When you upgrade, iTunes checks your library for compatible tracks. If it finds tracks that “match” their online catalogue, your account gets an approval to re-download them if you choose to do so. It doesn’t touch your tracks on your hard drive in any way. Your local hard-drive library is unaffected. However, if you wanted the upgraded versions to burn to a CD for your car, you would have to manually re-download the tracks first. Basically, you would (1) scan your library, (2) make sure the tracks were matched (because if they aren’t, iTunes will just upload your versions to your iCloud account, and they won’t be upgraded), then (3) remove the tracks you want to upgrade from your library (deleting them from the library to be precise—make sure to have your music backed up in case iTunes screws up), and finally (4) re-download the tracks to your computer. When you right-click the file and select, “Get Info,” under “Kind” of file, it should say “Matched AAC audio file,” have a bit rate of 256kbps, and will have your name and email address under the “purchaser” information. Because they are unprotected and do NOT have DRM, you’ll have full rights to burn them to CD and listen to them in your car.

      Also, if you download the matched files, and your iTunes Match account expires, what you have already downloaded is unaffected! So, if you have a lot of music that was matched and your year subscription is coming to an end, get to downloading quick!

      It sounds kinda confusing (and a little annoying), but when it works, it works very well. If you have MP3s that are encoded at 192kbps or less, iTunes Match can be a beautiful thing. However, there are still bugs. Check out my comment to B. Michael to see another little bug with the system. Otherwise, it’s pretty sweet. And remember, it’s $25 for the year, so it really is a sweet deal!

      Thanks for your question, Rohan! Any other questions, you just let me know!

  3. So… I would have to pay the $25 BEFORE Apple scans my files? Doesn’t that seem odd? It would make more sense to have them scan my files and then I would decide whether or not to go all in based on the results I get. I am so looking forward to this service but at the same time crossing my fingers that it won’t let me down.

    1. Jeff,

      Yes, you would have to pay the $25 before you can even test out their service. Unfortunately, there are no free trial offers.

      I believe they have a refund policy where you can cancel within a short timeframe and get your $25 back. However, it’s a very small window and once you cancel, you lose iTunes Match. This refund policy may only be for developers, but I would expect them to allow the public to do the same.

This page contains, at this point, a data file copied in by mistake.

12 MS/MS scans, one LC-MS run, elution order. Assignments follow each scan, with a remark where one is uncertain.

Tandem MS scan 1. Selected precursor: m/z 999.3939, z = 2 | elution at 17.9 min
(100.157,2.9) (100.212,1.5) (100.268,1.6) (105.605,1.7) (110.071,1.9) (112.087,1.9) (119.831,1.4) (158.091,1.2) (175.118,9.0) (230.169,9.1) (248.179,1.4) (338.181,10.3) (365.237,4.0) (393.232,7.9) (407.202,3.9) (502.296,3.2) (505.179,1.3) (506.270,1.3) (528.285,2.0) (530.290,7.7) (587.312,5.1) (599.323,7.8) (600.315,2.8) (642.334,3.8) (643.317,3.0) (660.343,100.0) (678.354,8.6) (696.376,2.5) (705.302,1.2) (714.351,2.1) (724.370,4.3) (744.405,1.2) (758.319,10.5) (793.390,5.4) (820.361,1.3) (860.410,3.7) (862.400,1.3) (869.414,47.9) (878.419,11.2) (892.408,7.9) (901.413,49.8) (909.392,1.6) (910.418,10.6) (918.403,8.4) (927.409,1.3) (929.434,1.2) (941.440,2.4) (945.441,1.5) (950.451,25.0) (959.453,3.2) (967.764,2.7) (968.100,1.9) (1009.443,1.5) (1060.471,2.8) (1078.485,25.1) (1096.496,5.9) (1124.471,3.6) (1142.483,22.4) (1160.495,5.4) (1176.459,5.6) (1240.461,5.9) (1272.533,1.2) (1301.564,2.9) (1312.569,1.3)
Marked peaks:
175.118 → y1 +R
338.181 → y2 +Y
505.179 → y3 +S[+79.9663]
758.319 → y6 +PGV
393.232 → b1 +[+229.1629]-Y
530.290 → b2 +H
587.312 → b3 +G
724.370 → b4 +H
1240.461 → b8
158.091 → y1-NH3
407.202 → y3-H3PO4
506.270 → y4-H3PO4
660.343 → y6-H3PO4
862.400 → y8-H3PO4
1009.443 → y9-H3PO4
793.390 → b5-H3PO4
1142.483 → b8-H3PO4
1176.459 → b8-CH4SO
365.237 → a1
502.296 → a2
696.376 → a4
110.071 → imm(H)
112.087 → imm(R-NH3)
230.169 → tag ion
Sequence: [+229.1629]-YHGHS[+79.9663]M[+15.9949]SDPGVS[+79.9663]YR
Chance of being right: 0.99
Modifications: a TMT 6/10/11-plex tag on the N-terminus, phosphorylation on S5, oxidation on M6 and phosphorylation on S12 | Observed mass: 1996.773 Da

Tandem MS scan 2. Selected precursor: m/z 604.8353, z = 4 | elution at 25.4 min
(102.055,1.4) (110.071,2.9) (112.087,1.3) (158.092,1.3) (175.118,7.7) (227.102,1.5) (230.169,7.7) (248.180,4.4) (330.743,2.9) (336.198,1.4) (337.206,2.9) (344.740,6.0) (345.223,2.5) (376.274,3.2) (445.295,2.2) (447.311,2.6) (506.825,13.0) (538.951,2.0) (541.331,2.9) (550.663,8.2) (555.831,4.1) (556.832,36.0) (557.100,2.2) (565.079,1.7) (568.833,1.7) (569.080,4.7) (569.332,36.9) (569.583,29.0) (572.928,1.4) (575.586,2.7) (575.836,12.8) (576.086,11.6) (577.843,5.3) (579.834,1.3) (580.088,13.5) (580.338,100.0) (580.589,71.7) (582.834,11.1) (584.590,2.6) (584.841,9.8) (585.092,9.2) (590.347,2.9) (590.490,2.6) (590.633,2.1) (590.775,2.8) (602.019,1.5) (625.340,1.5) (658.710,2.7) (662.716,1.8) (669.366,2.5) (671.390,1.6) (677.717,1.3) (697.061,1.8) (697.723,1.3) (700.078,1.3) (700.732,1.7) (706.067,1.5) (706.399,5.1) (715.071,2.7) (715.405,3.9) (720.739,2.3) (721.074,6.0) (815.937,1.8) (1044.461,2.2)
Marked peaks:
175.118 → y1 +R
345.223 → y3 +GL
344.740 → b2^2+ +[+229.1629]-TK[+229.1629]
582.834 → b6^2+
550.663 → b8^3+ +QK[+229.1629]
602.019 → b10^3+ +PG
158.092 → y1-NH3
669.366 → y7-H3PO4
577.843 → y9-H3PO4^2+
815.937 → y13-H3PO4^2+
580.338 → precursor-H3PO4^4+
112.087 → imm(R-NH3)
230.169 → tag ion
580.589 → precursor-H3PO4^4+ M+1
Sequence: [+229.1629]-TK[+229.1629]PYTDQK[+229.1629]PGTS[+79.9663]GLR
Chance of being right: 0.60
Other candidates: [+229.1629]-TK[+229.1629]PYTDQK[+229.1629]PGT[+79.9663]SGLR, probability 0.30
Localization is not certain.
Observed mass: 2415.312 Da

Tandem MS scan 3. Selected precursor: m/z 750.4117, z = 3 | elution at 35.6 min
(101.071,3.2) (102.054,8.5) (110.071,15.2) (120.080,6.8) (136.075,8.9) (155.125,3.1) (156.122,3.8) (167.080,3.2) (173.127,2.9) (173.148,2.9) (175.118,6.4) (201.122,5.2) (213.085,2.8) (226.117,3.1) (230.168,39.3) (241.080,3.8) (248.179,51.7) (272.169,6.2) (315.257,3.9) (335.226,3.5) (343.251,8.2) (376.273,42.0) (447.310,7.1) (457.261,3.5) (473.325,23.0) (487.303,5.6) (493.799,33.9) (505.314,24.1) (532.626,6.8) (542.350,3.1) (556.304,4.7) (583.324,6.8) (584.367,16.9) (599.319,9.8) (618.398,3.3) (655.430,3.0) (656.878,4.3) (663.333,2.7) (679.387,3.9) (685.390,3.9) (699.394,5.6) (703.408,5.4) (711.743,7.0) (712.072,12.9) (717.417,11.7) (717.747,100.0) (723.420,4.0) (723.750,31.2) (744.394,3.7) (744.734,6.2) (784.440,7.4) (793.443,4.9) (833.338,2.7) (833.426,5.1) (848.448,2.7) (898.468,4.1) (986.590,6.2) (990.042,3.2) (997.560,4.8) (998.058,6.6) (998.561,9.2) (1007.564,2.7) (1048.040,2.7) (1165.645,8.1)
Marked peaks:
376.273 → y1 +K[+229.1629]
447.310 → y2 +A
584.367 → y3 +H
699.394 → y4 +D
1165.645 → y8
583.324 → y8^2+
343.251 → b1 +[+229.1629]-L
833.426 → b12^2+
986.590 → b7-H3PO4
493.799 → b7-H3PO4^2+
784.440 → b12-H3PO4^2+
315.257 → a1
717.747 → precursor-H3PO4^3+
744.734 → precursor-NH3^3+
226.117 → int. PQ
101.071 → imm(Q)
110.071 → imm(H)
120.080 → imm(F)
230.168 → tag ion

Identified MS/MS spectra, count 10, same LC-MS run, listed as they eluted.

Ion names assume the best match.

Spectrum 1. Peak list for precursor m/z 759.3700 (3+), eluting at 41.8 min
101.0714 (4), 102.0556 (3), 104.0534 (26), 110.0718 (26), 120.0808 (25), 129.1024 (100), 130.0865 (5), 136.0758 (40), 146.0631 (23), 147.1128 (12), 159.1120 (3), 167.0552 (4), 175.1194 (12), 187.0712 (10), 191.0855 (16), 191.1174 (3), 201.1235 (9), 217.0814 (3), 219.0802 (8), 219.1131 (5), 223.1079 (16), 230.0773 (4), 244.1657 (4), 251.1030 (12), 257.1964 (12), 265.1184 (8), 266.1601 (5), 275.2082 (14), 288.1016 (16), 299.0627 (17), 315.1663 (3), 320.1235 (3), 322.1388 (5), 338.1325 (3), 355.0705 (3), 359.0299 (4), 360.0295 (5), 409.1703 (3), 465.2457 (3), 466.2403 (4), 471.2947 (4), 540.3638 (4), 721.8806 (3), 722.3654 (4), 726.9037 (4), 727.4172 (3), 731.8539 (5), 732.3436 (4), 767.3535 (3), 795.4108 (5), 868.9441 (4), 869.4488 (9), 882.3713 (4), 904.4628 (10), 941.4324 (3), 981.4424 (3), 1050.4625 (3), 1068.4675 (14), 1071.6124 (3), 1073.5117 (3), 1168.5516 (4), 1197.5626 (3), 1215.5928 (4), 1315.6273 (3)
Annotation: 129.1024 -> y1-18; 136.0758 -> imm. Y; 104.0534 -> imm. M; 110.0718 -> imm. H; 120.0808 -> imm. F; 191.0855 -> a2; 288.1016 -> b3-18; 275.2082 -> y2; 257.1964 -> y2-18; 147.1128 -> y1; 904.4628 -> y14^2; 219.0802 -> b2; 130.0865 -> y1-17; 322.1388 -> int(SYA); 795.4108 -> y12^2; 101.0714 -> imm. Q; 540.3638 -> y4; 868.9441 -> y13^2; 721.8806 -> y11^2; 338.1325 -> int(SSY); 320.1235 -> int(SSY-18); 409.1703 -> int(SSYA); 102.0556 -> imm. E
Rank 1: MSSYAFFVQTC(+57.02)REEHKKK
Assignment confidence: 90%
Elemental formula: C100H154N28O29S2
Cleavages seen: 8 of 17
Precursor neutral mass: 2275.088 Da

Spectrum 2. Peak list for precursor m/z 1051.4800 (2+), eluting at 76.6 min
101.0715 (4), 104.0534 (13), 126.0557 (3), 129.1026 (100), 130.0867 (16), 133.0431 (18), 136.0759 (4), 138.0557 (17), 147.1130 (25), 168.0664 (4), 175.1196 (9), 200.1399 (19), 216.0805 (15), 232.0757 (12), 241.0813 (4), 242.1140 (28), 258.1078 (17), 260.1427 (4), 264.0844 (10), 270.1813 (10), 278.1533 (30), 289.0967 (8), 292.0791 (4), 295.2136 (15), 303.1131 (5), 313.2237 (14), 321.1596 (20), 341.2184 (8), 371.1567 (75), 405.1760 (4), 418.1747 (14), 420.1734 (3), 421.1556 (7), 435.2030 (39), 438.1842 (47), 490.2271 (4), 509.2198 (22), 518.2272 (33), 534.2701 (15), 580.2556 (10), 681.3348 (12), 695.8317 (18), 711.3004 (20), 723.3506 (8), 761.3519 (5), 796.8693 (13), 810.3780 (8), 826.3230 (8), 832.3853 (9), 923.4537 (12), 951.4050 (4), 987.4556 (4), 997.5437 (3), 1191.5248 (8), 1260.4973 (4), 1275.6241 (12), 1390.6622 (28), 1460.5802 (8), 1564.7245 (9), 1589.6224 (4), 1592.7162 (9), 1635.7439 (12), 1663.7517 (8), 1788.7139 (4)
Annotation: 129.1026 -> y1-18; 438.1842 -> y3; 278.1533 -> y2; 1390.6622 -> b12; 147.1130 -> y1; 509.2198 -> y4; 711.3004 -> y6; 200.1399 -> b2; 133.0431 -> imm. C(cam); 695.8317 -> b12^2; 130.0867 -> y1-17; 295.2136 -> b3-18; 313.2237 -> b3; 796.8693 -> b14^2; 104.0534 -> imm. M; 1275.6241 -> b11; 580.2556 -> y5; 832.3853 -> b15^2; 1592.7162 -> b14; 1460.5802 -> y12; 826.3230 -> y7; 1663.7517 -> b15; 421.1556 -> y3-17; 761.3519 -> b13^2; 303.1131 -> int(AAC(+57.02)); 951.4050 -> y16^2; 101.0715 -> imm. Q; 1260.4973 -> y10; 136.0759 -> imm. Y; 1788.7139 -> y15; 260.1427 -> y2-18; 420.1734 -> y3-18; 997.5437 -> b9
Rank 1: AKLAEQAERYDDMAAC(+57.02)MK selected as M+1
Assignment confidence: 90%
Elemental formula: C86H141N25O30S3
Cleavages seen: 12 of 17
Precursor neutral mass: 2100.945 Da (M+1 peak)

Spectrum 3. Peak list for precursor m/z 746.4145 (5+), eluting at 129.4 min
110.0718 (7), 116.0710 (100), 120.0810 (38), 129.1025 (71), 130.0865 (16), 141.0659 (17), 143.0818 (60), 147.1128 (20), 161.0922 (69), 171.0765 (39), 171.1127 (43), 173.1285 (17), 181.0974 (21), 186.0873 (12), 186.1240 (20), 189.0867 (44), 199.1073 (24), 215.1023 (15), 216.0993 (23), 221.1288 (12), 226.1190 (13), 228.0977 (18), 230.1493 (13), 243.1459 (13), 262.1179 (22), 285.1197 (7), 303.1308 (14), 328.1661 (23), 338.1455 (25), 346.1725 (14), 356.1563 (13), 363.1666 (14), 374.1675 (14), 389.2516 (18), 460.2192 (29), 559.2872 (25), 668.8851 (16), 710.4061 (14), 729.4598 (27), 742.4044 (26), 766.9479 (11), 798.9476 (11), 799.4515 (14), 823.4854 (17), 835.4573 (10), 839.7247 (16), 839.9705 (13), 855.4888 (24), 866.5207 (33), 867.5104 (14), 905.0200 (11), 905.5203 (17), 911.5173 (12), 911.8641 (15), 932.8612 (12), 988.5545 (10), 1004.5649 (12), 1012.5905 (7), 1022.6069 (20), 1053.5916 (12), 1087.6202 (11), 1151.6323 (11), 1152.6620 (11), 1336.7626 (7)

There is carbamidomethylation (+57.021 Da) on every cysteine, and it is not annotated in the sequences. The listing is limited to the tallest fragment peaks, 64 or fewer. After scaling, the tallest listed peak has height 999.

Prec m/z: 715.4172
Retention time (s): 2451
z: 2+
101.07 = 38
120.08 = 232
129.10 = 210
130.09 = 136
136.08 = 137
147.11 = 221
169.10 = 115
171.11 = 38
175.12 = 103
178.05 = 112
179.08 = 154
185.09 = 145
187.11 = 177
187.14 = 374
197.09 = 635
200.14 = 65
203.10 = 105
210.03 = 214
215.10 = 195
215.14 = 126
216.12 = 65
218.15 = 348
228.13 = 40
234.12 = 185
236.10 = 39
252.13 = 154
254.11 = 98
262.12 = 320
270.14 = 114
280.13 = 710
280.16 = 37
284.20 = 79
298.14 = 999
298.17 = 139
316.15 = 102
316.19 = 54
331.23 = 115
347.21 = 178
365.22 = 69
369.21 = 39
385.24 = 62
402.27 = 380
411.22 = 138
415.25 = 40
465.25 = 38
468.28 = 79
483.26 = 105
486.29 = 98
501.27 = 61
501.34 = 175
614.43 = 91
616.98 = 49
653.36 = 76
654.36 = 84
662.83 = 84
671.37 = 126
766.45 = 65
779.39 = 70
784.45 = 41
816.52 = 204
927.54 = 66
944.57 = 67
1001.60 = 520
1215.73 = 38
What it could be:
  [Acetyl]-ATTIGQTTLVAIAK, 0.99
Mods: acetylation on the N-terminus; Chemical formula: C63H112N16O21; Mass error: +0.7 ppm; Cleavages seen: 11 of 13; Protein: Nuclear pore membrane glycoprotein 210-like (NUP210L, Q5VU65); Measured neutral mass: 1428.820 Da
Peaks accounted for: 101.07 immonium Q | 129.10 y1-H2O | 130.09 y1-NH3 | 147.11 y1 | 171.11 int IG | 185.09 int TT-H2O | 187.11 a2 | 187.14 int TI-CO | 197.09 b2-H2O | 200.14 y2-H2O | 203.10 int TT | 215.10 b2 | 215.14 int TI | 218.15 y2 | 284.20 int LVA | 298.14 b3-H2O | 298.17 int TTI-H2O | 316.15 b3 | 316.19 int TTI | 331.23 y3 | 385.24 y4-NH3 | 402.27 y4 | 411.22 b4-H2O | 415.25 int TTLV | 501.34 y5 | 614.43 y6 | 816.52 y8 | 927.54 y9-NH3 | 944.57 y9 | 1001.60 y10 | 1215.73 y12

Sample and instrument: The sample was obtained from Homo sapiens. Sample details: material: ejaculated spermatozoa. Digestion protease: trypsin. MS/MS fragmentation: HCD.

At the same time, what’s $25? That’s about the cost of 2 deluxe albums on iTunes. Or, it’s the equivalent of paying about $2.08 per month, but in one lump sum. It’s worth it to at least give it a try.

      Besides, you have to think of it more primarily as a matching service for your lower quality files and secondarily as a music storage service. Streaming to another computer with iTunes is great, but there are plenty of free/cheap options out there such as Amazon’s Cloud Player and Google Music. I personally have a Rdio account I pay a small monthly fee for to listen to streaming music. It doesn’t have everything, but it tends to have more than Spotify for what I listen to.

      If you have an extensive music collection, iTunes Match is really worth checking out. However, if the price turns you off from it, there are always other options out there that work fine. It really comes down to how connected to iTunes you are and/or want to be.

      Thanks for the question/comment!

  4. With the Match service can you specify scanning of only certain Playlists as opposed to scanning the whole library?

    1. Giansky,

      Unfortunately, it’s an all-or-nothing scanning system. iTunes Match scans your entire library as-is and doesn’t allow for customizing what you do or do not want in your online account.

      Thanks for the comment, and my apologies for the two-weeks-late reply (I really need to find a better notification system for my comments).

  5. i have a library of some 27000 songs so to use i match i had to remove some 2000 songs i removed a few extra so that when i get new albums i will be able to add them. however i can’t seem to get past the gathering info part i tunes crashes and i have to force quit. i know i have a mammoth collection but its frustrating. I’m using a mac air with lion. my music is actually stored on my time capsule or alternatively external drives. any suggestions? thanks james

Leave a Reply

Your email address will not be published. Required fields are marked *